She suggested: “Why don’t we try singing it together?”

So we sat there on her couch. And we sang it together, her with her musician’s voice and me with my croaky one.

And we cried.


Fix You — Coldplay

And the tears come streaming down your face
When you lose something you can’t replace
When you love someone, but it goes to waste
Could it be worse?

Lights will guide you home
And ignite your bones
And I will try to fix you

We were messaging each other. It was late at night.

We were talking about music.

Her: “What song is this from – lights will guide you home and ignite your bones, and I will try to fix you ?”

Me (after looking it up):  “FixYou by Coldplay. When you love someone but it goes to waste. Yeah. That sums it up. Shavua Tov. Maybe we speak later.”

Her: “That’s the one speak later Shavua tov”

As I would sit up at night and listen to the song, again and again I wondered if I could be “fixed.” I would sit in the small bedroom I had built in what used to be the hallway and watch the minutes count down until morning.

When Stella died, a part of me had died also. I felt that I now had many “broken bits” that would never be put right. I listened to the song, the spark of hope it contained, and I thought of the one who suggested it.

Was she implying that she might be able to “fix” all the broken bits of me? Or maybe she was hoping I could so the same for her.

Let It Be, the Beatles

And in my hour of darkness
She is standing right in front of me
Speaking words of wisdom, let it be

Let it be, let it be
Let it be, let it be
Whisper words of wisdom, let it be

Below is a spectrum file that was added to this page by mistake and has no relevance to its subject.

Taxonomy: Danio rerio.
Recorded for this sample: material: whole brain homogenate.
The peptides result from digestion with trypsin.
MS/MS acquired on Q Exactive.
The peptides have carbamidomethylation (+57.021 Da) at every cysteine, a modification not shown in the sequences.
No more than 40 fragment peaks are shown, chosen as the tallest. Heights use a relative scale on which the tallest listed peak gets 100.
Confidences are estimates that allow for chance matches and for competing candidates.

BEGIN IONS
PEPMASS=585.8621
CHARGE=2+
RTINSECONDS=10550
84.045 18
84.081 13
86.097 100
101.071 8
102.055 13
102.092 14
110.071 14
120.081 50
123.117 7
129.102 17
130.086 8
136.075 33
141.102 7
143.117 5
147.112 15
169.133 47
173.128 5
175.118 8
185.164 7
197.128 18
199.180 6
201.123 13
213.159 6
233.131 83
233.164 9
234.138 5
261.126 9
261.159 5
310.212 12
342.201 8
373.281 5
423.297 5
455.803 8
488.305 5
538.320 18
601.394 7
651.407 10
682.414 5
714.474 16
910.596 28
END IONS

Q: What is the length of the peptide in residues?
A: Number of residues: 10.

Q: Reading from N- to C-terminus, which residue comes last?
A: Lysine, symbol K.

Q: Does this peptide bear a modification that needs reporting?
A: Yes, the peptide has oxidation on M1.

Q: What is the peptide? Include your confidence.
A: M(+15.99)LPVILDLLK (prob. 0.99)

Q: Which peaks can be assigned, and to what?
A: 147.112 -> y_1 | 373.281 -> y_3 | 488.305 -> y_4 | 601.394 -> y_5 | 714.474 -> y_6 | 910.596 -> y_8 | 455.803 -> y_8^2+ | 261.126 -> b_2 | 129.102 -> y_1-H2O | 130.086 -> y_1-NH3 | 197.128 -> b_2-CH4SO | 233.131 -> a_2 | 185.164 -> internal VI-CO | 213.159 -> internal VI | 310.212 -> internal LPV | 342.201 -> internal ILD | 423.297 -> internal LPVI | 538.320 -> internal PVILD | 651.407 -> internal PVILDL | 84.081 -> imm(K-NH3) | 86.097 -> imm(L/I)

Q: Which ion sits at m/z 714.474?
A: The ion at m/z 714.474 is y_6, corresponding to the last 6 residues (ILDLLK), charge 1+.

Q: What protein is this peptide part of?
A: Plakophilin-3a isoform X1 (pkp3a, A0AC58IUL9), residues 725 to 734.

And when the broken-hearted people
Living in the world agree
There will be an answer, let it be
For though they may be parted
There is still a chance that they will see
There will be an answer, let it be, Let it Be

Our relationship progressed. I would go back and forth internally and wonder if it was ok to be happy. Was I allowed to be happy with someone new? Should I let things progress? Or shut them down?

I was out with the kids at the mall. I saw a disk of Beatles hits. I thought the kids would like it so we bought it.

But something strange kept happening. Every time I got in the car and turned on the CD, that song would play.

One day, Gilly and I were going to go to Tel Aviv. When we got in the car, I said “don’t turn on the CD. We’ll put on the radio.” I didn’t want to hear that song again. We pressed the button for Galgalatz radio.

My mouth dropped open when the first song they played was “Let it Be.”

It gets stranger.

I went to a wedding. That was absolutely painful for me. I had really wanted to be there for the son of a friend (himself a friend,) but the emotions were ripping me apart. This was only a few months after Stella had passed away.

After the ceremony, we sat down at the tables and waited for the couple. The band started playing light “filler” music while we waited. It was a typical Israeli wedding band, long beards and black kippot. So I have no idea how they happened to start playing an instrumental version of Let It Be. But they did.